When it’s muddy outside, Ollie likes to get right in. I don’t really mind it; I think it’s good for him, and even if I’m cringing a little bit on the inside, I try to hold my tongue. In any case, he comes home from school with a lot of very dirty outerwear.
The other day I was tossing his snow pants and coat in the washer, and I noticed his nice, knitted mittens were a little worse for the wear. I shrugged and tossed them in with everything else.
“Are you putting my mittens in the washer?” Ollie said doubtfully. “Yeah, I thought I’d wash them. They’re a little dirty.”
Evie was upstairs and heard our conversation through the dryer vent. “Daddy!” she screamed. “Daddy, don’t put them in the washer!” “It’s okay,” I replied, “I’m not going to put them in the dryer, just the washer.” “Noooo! No daddy!” she shouted, starting to sob. “You can’t put them in the washer!” Ollie was tugging on my arm, and he started screaming too. “Evie, they’re already in there! They’re already in the washer!!”
The two of them were screaming like I was putting a kitten in the washer; this was definitely a code red. The only thing we were missing was a revolving red light and blaring klaxons.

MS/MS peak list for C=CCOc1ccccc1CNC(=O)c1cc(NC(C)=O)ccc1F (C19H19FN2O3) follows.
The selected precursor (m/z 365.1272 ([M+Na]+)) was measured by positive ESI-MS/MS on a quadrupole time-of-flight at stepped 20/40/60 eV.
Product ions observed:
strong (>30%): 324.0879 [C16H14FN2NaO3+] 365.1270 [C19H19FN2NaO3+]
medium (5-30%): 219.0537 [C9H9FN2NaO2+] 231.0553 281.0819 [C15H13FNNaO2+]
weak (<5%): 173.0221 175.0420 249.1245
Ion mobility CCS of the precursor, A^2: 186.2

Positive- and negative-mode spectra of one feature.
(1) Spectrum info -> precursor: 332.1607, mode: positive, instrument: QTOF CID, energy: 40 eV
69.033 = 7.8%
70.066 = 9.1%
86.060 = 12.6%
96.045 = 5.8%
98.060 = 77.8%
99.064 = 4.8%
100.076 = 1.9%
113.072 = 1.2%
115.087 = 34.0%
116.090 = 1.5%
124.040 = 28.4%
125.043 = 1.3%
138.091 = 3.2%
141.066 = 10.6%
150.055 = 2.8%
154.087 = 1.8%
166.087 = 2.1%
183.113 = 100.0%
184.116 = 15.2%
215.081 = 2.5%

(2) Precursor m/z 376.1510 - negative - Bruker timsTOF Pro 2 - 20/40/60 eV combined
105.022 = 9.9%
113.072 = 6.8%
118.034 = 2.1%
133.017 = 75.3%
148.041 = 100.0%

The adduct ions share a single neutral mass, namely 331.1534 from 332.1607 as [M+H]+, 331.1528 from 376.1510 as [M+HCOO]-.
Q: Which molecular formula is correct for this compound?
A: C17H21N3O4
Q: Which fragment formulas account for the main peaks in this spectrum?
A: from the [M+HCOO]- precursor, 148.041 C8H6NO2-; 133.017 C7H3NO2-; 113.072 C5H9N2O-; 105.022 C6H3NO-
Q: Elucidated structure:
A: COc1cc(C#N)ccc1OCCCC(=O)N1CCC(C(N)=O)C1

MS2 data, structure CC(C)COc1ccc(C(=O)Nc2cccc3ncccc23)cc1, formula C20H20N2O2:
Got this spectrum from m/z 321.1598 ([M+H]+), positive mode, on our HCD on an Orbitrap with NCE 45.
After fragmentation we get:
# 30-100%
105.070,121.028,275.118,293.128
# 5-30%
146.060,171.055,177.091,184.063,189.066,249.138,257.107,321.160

Of course I quickly took the mittens out, if only to restore order to the house. Afterwards, Ollie showed me how to wash them in the sink and then put them in a towel and stomp on them to dry them.
I have to admit that I was a little ashamed that, as a knitter, the kids knew more about this than I did. I mean, I knew better than to put them in the dryer, and I guess I knew somewhere in the back of my head that the agitation could felt them as well, but I just didn’t think it was a big deal. Hoo boy did the kids think it was a big deal. So I guess I didn’t know what I was talking about and I had to be schooled by children.
Sara, on the other hand, has never been prouder.